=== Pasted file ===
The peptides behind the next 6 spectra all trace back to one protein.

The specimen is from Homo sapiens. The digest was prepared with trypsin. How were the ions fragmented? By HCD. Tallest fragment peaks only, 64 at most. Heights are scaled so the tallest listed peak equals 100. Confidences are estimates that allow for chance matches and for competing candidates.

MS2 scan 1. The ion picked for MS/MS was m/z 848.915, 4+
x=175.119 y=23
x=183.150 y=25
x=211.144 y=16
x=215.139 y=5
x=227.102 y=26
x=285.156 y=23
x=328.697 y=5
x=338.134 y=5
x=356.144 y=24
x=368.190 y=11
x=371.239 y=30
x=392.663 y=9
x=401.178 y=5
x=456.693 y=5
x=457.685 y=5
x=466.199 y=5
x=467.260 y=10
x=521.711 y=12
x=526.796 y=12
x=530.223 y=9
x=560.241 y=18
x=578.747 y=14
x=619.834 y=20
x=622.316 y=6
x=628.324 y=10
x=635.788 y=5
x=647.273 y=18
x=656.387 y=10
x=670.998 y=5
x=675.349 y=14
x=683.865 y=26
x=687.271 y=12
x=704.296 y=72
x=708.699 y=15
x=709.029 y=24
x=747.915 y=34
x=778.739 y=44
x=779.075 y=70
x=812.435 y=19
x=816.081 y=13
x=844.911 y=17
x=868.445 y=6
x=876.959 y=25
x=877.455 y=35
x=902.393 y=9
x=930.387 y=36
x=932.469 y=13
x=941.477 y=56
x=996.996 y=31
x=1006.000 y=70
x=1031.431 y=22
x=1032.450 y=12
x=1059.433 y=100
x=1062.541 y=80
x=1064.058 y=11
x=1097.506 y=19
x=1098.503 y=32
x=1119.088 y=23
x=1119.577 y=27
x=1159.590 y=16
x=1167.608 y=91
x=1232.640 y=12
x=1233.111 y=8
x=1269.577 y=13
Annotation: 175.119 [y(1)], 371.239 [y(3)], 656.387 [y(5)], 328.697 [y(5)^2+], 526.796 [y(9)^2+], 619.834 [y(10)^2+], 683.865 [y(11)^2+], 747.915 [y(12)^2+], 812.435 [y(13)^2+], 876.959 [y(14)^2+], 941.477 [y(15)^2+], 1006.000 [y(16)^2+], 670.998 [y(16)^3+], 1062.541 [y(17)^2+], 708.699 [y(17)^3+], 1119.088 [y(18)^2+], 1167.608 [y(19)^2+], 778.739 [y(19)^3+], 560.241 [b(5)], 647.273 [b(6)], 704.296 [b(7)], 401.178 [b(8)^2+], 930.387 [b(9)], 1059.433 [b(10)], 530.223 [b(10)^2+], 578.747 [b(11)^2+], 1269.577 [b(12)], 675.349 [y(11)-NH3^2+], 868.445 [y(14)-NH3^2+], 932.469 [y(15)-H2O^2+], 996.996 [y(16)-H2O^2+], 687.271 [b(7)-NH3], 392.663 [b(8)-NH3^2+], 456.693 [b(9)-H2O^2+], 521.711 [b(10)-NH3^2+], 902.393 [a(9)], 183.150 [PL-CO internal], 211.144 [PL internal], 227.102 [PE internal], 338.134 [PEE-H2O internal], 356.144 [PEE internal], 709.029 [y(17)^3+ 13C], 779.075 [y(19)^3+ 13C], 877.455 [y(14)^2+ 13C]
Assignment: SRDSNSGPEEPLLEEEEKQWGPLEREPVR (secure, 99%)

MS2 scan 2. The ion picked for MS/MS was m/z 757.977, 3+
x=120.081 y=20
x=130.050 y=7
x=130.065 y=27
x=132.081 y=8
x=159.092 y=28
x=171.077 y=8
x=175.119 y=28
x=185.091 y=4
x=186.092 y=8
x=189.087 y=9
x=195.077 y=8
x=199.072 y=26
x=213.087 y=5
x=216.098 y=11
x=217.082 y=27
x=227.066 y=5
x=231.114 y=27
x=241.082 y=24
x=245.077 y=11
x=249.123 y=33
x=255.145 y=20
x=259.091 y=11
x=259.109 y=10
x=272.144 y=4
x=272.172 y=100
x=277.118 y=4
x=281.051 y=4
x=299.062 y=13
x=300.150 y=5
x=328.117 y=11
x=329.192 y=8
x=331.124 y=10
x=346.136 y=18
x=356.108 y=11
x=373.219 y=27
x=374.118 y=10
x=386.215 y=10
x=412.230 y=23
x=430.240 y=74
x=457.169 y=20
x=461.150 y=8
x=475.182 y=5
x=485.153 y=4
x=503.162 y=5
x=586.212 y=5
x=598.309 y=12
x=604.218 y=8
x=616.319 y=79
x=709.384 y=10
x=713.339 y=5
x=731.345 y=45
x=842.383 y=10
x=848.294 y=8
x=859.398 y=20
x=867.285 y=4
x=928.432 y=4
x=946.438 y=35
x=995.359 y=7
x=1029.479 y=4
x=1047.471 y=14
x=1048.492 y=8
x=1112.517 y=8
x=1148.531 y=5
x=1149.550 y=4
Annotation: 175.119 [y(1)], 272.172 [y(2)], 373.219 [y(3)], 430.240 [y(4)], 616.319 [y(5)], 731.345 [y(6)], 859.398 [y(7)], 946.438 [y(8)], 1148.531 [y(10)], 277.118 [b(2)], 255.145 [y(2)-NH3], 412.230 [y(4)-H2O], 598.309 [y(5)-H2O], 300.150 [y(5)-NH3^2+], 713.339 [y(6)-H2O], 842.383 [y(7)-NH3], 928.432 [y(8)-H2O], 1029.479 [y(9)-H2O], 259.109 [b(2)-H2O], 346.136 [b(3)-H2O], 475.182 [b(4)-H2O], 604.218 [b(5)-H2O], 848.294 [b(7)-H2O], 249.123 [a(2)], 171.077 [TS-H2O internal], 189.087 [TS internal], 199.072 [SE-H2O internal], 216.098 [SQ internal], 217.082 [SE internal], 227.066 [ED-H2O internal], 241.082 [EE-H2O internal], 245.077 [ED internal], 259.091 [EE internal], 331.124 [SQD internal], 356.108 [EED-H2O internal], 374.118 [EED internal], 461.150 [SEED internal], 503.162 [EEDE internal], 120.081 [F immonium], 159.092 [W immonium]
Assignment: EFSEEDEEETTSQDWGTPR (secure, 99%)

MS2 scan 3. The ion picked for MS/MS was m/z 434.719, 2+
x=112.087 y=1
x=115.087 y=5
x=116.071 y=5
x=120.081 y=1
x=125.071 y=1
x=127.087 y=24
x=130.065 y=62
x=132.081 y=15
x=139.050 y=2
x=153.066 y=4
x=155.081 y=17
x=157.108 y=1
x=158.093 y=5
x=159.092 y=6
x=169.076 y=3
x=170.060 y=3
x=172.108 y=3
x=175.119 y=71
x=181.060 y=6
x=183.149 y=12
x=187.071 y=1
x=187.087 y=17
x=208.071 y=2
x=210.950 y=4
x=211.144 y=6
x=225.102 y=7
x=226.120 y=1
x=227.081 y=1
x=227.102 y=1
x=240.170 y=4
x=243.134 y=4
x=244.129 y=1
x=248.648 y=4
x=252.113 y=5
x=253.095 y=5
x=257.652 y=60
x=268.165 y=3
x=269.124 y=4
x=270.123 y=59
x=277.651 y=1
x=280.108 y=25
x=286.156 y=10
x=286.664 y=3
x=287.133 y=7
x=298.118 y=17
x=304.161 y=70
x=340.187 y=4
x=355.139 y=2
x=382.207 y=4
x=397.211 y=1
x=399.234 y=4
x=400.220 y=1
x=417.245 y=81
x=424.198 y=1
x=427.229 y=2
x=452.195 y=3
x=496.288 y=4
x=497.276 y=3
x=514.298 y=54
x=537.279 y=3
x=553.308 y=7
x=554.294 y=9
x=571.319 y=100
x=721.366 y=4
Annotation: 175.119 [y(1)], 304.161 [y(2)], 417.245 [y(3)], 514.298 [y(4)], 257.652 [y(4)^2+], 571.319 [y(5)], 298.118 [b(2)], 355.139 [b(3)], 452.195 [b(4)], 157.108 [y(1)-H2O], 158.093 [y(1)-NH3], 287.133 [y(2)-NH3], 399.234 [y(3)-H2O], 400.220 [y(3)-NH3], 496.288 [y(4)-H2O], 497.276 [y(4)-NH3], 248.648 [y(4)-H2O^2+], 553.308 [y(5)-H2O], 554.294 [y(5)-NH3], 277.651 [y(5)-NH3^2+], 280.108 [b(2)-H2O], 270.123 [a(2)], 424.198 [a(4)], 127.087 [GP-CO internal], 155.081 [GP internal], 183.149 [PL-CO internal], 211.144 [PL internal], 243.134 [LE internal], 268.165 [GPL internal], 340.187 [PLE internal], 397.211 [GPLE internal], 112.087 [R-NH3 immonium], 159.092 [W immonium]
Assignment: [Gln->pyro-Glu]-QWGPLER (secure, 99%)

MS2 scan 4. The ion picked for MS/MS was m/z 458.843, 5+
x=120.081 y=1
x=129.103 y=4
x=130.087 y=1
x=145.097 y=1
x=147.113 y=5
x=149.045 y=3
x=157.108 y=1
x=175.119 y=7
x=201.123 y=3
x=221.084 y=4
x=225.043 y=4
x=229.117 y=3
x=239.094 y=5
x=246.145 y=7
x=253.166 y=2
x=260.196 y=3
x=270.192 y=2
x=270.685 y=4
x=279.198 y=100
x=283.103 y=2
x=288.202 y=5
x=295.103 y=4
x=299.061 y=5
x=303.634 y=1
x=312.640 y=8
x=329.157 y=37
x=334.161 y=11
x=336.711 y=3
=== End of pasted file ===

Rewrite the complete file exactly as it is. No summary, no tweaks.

The peptides behind the next 6 spectra all trace back to one protein.

The specimen is from Homo sapiens. The digest was prepared with trypsin. How were the ions fragmented? By HCD. Tallest fragment peaks only, 64 at most. Heights are scaled so the tallest listed peak equals 100. Confidences are estimates that allow for chance matches and for competing candidates.

MS2 scan 1. The ion picked for MS/MS was m/z 848.915, 4+
x=175.119 y=23
x=183.150 y=25
x=211.144 y=16
x=215.139 y=5
x=227.102 y=26
x=285.156 y=23
x=328.697 y=5
x=338.134 y=5
x=356.144 y=24
x=368.190 y=11
x=371.239 y=30
x=392.663 y=9
x=401.178 y=5
x=456.693 y=5
x=457.685 y=5
x=466.199 y=5
x=467.260 y=10
x=521.711 y=12
x=526.796 y=12
x=530.223 y=9
x=560.241 y=18
x=578.747 y=14
x=619.834 y=20
x=622.316 y=6
x=628.324 y=10
x=635.788 y=5
x=647.273 y=18
x=656.387 y=10
x=670.998 y=5
x=675.349 y=14
x=683.865 y=26
x=687.271 y=12
x=704.296 y=72
x=708.699 y=15
x=709.029 y=24
x=747.915 y=34
x=778.739 y=44
x=779.075 y=70
x=812.435 y=19
x=816.081 y=13
x=844.911 y=17
x=868.445 y=6
x=876.959 y=25
x=877.455 y=35
x=902.393 y=9
x=930.387 y=36
x=932.469 y=13
x=941.477 y=56
x=996.996 y=31
x=1006.000 y=70
x=1031.431 y=22
x=1032.450 y=12
x=1059.433 y=100
x=1062.541 y=80
x=1064.058 y=11
x=1097.506 y=19
x=1098.503 y=32
x=1119.088 y=23
x=1119.577 y=27
x=1159.590 y=16
x=1167.608 y=91
x=1232.640 y=12
x=1233.111 y=8
x=1269.577 y=13
Annotation: 175.119 [y(1)], 371.239 [y(3)], 656.387 [y(5)], 328.697 [y(5)^2+], 526.796 [y(9)^2+], 619.834 [y(10)^2+], 683.865 [y(11)^2+], 747.915 [y(12)^2+], 812.435 [y(13)^2+], 876.959 [y(14)^2+], 941.477 [y(15)^2+], 1006.000 [y(16)^2+], 670.998 [y(16)^3+], 1062.541 [y(17)^2+], 708.699 [y(17)^3+], 1119.088 [y(18)^2+], 1167.608 [y(19)^2+], 778.739 [y(19)^3+], 560.241 [b(5)], 647.273 [b(6)], 704.296 [b(7)], 401.178 [b(8)^2+], 930.387 [b(9)], 1059.433 [b(10)], 530.223 [b(10)^2+], 578.747 [b(11)^2+], 1269.577 [b(12)], 675.349 [y(11)-NH3^2+], 868.445 [y(14)-NH3^2+], 932.469 [y(15)-H2O^2+], 996.996 [y(16)-H2O^2+], 687.271 [b(7)-NH3], 392.663 [b(8)-NH3^2+], 456.693 [b(9)-H2O^2+], 521.711 [b(10)-NH3^2+], 902.393 [a(9)], 183.150 [PL-CO internal], 211.144 [PL internal], 227.102 [PE internal], 338.134 [PEE-H2O internal], 356.144 [PEE internal], 709.029 [y(17)^3+ 13C], 779.075 [y(19)^3+ 13C], 877.455 [y(14)^2+ 13C]
Assignment: SRDSNSGPEEPLLEEEEKQWGPLEREPVR (secure, 99%)

MS2 scan 2. The ion picked for MS/MS was m/z 757.977, 3+
x=120.081 y=20
x=130.050 y=7
x=130.065 y=27
x=132.081 y=8
x=159.092 y=28
x=171.077 y=8
x=175.119 y=28
x=185.091 y=4
x=186.092 y=8
x=189.087 y=9
x=195.077 y=8
x=199.072 y=26
x=213.087 y=5
x=216.098 y=11
x=217.082 y=27
x=227.066 y=5
x=231.114 y=27
x=241.082 y=24
x=245.077 y=11
x=249.123 y=33
x=255.145 y=20
x=259.091 y=11
x=259.109 y=10
x=272.144 y=4
x=272.172 y=100
x=277.118 y=4
x=281.051 y=4
x=299.062 y=13
x=300.150 y=5
x=328.117 y=11
x=329.192 y=8
x=331.124 y=10
x=346.136 y=18
x=356.108 y=11
x=373.219 y=27
x=374.118 y=10
x=386.215 y=10
x=412.230 y=23
x=430.240 y=74
x=457.169 y=20
x=461.150 y=8
x=475.182 y=5
x=485.153 y=4
x=503.162 y=5
x=586.212 y=5
x=598.309 y=12
x=604.218 y=8
x=616.319 y=79
x=709.384 y=10
x=713.339 y=5
x=731.345 y=45
x=842.383 y=10
x=848.294 y=8
x=859.398 y=20
x=867.285 y=4
x=928.432 y=4
x=946.438 y=35
x=995.359 y=7
x=1029.479 y=4
x=1047.471 y=14
x=1048.492 y=8
x=1112.517 y=8
x=1148.531 y=5
x=1149.550 y=4
Annotation: 175.119 [y(1)], 272.172 [y(2)], 373.219 [y(3)], 430.240 [y(4)], 616.319 [y(5)], 731.345 [y(6)], 859.398 [y(7)], 946.438 [y(8)], 1148.531 [y(10)], 277.118 [b(2)], 255.145 [y(2)-NH3], 412.230 [y(4)-H2O], 598.309 [y(5)-H2O], 300.150 [y(5)-NH3^2+], 713.339 [y(6)-H2O], 842.383 [y(7)-NH3], 928.432 [y(8)-H2O], 1029.479 [y(9)-H2O], 259.109 [b(2)-H2O], 346.136 [b(3)-H2O], 475.182 [b(4)-H2O], 604.218 [b(5)-H2O], 848.294 [b(7)-H2O], 249.123 [a(2)], 171.077 [TS-H2O internal], 189.087 [TS internal], 199.072 [SE-H2O internal], 216.098 [SQ internal], 217.082 [SE internal], 227.066 [ED-H2O internal], 241.082 [EE-H2O internal], 245.077 [ED internal], 259.091 [EE internal], 331.124 [SQD internal], 356.108 [EED-H2O internal], 374.118 [EED internal], 461.150 [SEED internal], 503.162 [EEDE internal], 120.081 [F immonium], 159.092 [W immonium]
Assignment: EFSEEDEEETTSQDWGTPR (secure, 99%)

MS2 scan 3. The ion picked for MS/MS was m/z 434.719, 2+
x=112.087 y=1
x=115.087 y=5
x=116.071 y=5
x=120.081 y=1
x=125.071 y=1
x=127.087 y=24
x=130.065 y=62
x=132.081 y=15
x=139.050 y=2
x=153.066 y=4
x=155.081 y=17
x=157.108 y=1
x=158.093 y=5
x=159.092 y=6
x=169.076 y=3
x=170.060 y=3
x=172.108 y=3
x=175.119 y=71
x=181.060 y=6
x=183.149 y=12
x=187.071 y=1
x=187.087 y=17
x=208.071 y=2
x=210.950 y=4
x=211.144 y=6
x=225.102 y=7
x=226.120 y=1
x=227.081 y=1
x=227.102 y=1
x=240.170 y=4
x=243.134 y=4
x=244.129 y=1
x=248.648 y=4
x=252.113 y=5
x=253.095 y=5
x=257.652 y=60
x=268.165 y=3
x=269.124 y=4
x=270.123 y=59
x=277.651 y=1
x=280.108 y=25
x=286.156 y=10
x=286.664 y=3
x=287.133 y=7
x=298.118 y=17
x=304.161 y=70
x=340.187 y=4
x=355.139 y=2
x=382.207 y=4
x=397.211 y=1
x=399.234 y=4
x=400.220 y=1
x=417.245 y=81
x=424.198 y=1
x=427.229 y=2
x=452.195 y=3
x=496.288 y=4
x=497.276 y=3
x=514.298 y=54
x=537.279 y=3
x=553.308 y=7
x=554.294 y=9
x=571.319 y=100
x=721.366 y=4
Annotation: 175.119 [y(1)], 304.161 [y(2)], 417.245 [y(3)], 514.298 [y(4)], 257.652 [y(4)^2+], 571.319 [y(5)], 298.118 [b(2)], 355.139 [b(3)], 452.195 [b(4)], 157.108 [y(1)-H2O], 158.093 [y(1)-NH3], 287.133 [y(2)-NH3], 399.234 [y(3)-H2O], 400.220 [y(3)-NH3], 496.288 [y(4)-H2O], 497.276 [y(4)-NH3], 248.648 [y(4)-H2O^2+], 553.308 [y(5)-H2O], 554.294 [y(5)-NH3], 277.651 [y(5)-NH3^2+], 280.108 [b(2)-H2O], 270.123 [a(2)], 424.198 [a(4)], 127.087 [GP-CO internal], 155.081 [GP internal], 183.149 [PL-CO internal], 211.144 [PL internal], 243.134 [LE internal], 268.165 [GPL internal], 340.187 [PLE internal], 397.211 [GPLE internal], 112.087 [R-NH3 immonium], 159.092 [W immonium]
Assignment: [Gln->pyro-Glu]-QWGPLER (secure, 99%)

MS2 scan 4. The ion picked for MS/MS was m/z 458.843, 5+
x=120.081 y=1
x=129.103 y=4
x=130.087 y=1
x=145.097 y=1
x=147.113 y=5
x=149.045 y=3
x=157.108 y=1
x=175.119 y=7
x=201.123 y=3
x=221.084 y=4
x=225.043 y=4
x=229.117 y=3
x=239.094 y=5
x=246.145 y=7
x=253.166 y=2
x=260.196 y=3
x=270.192 y=2
x=270.685 y=4
x=279.198 y=100
x=283.103 y=2
x=288.202 y=5
x=295.103 y=4
x=299.061 y=5
x=303.634 y=1
x=312.640 y=8
x=329.157 y=37
x=334.161 y=11
x=336.711 y=3